How to Measure the War

Jason Campbell, Michael E. O’Hanlon, and Jeremy Shapiro


How to tell if a counterinsurgency campaign is being won? Sizing the force correctly for a stabilization mission is a key ingredient – and it has been the subject of much discussion in the modern American debate. But in fact, there is no exact formula for sizing forces. Even if there were, getting the numbers right would hardly ensure success. Troops might not perform optimally if poorly prepared for the mission; the security environment might pose too many daunting challenges for even properly sized and trained forces to contend with; indigenous forces might not be up to the job of gradually accepting primary responsibility for their country’s security themselves; and the politics of the country in question might not evolve in a favorable direction due to the actions of internal or external spoilers. So to know if we are being successful, we must also track and study results on the ground.

In conventional warfare, identifying the momentum of battle is a fairly straightforward undertaking. Predicting ultimate outcomes is still very difficult, but determining who is “ahead” at a given moment is usually feasible. Movement of the frontlines, attrition rates, industrial production of war materiel, and logistical sustainability of forces in the field provide fairly obvious standards by which to assess trends. But counterinsurgency and stabilization operations – like the ones in Iraq and Afghanistan – are different, and more complex. They also appear to be the future of warfare. How do we measure progress in such situations?

This question is crucially important. Only by tracking progress can we know whether a strategy is working. And only by examining a range of indicators can we determine how to adjust a strategy that may require improvement. For example, a counterinsurgency effort in which violence is the central challenge facing a country will presumably demand different policy responses than would a mission in which economic stagnation, or poor quality of life for citizens, or political paralysis in a nation’s government, presents the chief dilemma. In many cases all such problems will present themselves, and all must be addressed at some level – but it is unrealistic to think that all can receive equally rigorous and well-resourced responses. Priorities must be set. Metrics can help in determining what they should be.

Assessing progress is also important because the perception of progress has an effect on the sustainability of the war effort. The theory of victory for insurgents fighting the United States and its allies is not to defeat their better equipped foe on the battlefield. It is to unequivocally demonstrate their capacity to fight a war of attrition indefinitely and then wait for political support for the mission to collapse on their enemies’ home fronts. To counter this strategy, the United States and its allies must be able to demonstrate progress or at least the reasonable expectation of progress throughout the campaign. Given the political importance of measuring progress and the very limited set of agreed-upon benchmarks, the question of metrics has become deeply controversial.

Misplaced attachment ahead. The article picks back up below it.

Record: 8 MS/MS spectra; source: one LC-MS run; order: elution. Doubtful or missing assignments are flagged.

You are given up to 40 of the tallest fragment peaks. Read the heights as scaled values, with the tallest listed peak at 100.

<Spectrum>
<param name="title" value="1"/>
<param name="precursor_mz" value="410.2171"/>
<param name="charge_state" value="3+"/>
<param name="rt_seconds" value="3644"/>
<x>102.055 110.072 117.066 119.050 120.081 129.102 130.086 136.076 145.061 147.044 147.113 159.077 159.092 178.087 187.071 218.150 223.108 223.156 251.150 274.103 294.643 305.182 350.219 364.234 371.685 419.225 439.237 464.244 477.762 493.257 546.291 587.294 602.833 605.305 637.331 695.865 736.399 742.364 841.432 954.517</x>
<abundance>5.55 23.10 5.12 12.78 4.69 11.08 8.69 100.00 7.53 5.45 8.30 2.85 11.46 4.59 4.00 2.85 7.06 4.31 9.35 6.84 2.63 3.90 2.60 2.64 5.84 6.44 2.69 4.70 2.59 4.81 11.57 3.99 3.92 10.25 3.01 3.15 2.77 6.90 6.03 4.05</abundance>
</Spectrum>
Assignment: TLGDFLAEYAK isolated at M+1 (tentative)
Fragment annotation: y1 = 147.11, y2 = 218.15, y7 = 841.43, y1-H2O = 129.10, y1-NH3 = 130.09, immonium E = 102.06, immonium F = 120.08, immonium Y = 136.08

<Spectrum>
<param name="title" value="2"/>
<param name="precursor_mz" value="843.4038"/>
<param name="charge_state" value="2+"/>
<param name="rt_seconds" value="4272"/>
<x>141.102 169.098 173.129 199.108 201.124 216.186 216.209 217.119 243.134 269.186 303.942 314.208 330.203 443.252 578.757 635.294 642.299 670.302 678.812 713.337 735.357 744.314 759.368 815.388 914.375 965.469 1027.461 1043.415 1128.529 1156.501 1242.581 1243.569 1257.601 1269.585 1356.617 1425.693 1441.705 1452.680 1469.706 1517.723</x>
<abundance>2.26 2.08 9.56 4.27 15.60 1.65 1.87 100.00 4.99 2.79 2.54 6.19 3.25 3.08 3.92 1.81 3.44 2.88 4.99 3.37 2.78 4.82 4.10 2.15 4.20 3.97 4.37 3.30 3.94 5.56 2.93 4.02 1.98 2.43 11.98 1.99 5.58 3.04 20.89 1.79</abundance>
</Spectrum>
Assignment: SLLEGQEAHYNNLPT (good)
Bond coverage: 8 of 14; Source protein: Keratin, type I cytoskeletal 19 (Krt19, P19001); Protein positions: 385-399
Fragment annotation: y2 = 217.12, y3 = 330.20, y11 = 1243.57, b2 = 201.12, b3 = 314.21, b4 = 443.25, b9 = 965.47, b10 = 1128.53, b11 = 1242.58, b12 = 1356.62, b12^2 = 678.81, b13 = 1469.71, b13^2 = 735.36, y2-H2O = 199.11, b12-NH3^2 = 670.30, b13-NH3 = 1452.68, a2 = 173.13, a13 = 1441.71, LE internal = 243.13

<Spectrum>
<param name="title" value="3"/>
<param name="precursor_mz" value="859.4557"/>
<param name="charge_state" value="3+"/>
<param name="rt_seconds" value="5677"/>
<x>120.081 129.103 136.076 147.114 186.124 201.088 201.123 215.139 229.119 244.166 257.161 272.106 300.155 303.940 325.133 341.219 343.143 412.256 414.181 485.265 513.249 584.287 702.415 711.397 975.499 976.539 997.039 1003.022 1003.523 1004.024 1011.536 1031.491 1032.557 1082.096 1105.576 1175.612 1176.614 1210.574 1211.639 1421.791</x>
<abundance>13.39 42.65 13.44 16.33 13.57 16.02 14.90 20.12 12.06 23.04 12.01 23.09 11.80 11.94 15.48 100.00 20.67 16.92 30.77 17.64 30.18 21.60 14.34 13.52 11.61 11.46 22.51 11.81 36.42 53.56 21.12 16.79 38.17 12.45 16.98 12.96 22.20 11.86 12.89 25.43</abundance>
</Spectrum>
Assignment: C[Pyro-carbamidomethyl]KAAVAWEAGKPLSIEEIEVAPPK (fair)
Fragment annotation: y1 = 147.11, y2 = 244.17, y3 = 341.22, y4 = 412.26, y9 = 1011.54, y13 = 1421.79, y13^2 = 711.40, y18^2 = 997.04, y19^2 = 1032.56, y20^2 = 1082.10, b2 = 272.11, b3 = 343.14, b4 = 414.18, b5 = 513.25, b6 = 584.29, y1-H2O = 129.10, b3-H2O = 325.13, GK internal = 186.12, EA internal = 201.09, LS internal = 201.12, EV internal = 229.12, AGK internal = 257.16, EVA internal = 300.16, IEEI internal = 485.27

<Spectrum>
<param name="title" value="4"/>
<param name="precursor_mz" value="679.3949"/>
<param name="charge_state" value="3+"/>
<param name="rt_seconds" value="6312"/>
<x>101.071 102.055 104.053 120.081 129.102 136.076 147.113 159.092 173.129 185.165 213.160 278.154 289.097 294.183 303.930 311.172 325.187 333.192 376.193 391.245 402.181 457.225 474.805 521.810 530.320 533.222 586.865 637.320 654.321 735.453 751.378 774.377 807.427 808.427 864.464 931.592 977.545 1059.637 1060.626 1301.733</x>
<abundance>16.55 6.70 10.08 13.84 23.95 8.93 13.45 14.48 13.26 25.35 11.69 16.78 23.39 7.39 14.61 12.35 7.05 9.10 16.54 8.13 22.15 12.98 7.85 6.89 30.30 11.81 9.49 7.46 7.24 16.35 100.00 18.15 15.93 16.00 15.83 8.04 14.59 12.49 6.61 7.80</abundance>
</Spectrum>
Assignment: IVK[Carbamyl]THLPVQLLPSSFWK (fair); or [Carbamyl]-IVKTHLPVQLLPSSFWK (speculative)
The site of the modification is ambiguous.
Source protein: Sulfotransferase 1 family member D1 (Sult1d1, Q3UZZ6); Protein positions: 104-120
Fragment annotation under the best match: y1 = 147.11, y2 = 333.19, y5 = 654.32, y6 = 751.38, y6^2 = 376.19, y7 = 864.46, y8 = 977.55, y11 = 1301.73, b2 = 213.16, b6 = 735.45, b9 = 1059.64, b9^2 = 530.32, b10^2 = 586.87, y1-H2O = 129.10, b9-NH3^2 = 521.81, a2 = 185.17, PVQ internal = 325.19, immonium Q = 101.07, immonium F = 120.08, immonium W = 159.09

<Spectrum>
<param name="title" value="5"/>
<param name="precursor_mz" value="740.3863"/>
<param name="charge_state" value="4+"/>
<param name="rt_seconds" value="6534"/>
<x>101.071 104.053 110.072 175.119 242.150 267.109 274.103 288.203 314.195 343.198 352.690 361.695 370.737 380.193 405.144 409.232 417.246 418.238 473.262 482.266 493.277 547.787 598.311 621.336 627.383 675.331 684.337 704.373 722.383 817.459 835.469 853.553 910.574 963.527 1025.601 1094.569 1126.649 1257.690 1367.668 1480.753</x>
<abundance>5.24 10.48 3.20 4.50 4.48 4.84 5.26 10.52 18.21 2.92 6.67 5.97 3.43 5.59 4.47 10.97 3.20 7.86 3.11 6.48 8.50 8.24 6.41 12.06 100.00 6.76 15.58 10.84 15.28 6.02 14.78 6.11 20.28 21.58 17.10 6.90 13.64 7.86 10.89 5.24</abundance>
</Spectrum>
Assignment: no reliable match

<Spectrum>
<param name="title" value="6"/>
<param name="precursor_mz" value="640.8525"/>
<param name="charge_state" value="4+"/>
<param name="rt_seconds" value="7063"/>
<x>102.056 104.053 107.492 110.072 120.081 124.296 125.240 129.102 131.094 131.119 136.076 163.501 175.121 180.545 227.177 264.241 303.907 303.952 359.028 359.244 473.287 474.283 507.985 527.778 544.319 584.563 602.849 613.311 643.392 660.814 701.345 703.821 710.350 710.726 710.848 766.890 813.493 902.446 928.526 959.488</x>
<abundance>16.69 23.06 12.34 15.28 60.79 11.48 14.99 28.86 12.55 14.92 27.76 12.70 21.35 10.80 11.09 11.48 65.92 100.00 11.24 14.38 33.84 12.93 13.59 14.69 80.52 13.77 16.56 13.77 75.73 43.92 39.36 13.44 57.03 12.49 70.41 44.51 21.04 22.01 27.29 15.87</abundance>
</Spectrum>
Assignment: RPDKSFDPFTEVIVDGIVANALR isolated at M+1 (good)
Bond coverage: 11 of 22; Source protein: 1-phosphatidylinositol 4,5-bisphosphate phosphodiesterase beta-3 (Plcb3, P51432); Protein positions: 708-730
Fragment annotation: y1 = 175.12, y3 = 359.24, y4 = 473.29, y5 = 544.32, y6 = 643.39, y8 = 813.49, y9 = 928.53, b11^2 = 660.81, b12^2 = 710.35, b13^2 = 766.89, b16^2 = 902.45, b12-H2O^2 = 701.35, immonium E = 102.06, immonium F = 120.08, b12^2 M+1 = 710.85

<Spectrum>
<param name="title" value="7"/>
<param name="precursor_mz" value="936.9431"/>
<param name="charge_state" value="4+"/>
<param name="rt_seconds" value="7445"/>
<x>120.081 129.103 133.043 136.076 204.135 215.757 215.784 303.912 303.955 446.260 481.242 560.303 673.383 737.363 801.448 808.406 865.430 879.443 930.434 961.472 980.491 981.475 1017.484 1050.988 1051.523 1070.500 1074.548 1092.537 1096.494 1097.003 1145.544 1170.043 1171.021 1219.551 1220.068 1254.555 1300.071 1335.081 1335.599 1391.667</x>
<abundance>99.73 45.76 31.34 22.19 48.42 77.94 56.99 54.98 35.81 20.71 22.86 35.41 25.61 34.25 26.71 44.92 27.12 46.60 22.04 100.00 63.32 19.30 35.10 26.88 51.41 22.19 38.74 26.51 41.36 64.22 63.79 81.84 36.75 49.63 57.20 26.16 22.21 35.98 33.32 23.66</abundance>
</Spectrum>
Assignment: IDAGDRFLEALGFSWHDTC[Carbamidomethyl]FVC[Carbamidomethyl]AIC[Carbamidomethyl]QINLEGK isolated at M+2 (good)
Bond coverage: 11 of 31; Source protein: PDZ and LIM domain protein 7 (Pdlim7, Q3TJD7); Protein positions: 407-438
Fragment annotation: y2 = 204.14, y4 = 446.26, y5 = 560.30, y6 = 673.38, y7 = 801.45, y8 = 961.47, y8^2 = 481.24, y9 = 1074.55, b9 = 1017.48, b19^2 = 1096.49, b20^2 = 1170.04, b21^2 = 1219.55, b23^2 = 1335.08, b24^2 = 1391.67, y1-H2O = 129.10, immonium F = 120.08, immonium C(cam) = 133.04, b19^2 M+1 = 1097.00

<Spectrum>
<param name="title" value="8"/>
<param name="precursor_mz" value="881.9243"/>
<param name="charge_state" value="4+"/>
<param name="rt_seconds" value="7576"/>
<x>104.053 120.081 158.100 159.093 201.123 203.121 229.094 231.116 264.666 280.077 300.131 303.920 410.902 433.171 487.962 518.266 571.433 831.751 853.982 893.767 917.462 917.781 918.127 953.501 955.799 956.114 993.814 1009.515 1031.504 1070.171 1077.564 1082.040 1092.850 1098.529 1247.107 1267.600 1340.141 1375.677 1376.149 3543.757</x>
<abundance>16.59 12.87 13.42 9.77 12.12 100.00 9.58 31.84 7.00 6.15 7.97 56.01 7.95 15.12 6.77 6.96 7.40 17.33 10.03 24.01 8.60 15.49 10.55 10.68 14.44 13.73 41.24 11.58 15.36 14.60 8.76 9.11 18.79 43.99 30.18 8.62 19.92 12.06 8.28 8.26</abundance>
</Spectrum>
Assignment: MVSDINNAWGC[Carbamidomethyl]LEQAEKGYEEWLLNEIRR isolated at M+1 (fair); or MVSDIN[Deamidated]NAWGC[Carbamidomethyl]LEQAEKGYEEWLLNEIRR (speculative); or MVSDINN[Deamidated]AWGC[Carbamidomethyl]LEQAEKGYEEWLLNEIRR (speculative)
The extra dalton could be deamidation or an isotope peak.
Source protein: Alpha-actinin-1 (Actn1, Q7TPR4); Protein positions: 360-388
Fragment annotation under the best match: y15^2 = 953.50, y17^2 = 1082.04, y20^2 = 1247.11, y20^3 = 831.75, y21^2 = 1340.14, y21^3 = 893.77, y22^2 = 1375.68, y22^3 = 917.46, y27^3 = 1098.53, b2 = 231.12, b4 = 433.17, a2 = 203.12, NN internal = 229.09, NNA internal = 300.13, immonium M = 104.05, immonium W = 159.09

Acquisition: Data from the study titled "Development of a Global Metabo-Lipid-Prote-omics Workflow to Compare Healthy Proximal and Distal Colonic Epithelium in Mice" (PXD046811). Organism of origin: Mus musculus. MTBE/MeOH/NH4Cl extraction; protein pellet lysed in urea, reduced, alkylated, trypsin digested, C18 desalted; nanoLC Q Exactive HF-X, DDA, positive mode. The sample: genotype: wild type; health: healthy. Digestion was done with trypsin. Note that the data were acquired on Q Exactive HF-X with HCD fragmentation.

How to use metrics in the coming debate over whether the United States and its partners are succeeding in Afghanistan? To answer this question, it is important to examine the historical record for Iraq, in part because of the familiarity many readers will have with that case, and in part because the Iraq case illustrates the need for humility in applying metrics to any counterinsurgency. Such an examination yields three overall conclusions relevant to Afghanistan:

  • Unlike the case of Iraq, where trends in violence were the most important metrics for much of the war, Afghanistan presents a situation where the most important metrics are those that gauge progress in the capacity and viability of the government. Put differently, metrics are probably most important for evaluating efforts at state-building.
  • Unfortunately, this conclusion suggests that metrics will not be up to the job of diagnosing clear and incontrovertible proof of progress or lack thereof in Afghanistan. Figuring out which indices are most informative regarding the state-building task is hard; making reliable measurements for whatever indices are selected is even harder. Knowing how long it should reasonably take to expect progress is also very challenging, though it is fair to say that patience will be required to assess the effectiveness of the new strategy (well into 2010 if not beyond).
  • As such, even more so than in Iraq, using metrics in Afghanistan is more art than science and is very sensitive to local context. Quantitative data are very important as grist for debate, and for constraining debate within factual boundaries; they are generally not adequate to reach definitive judgments. Even if measuring progress is an art, it will benefit (more than some forms of art) from a degree of precision and rigor.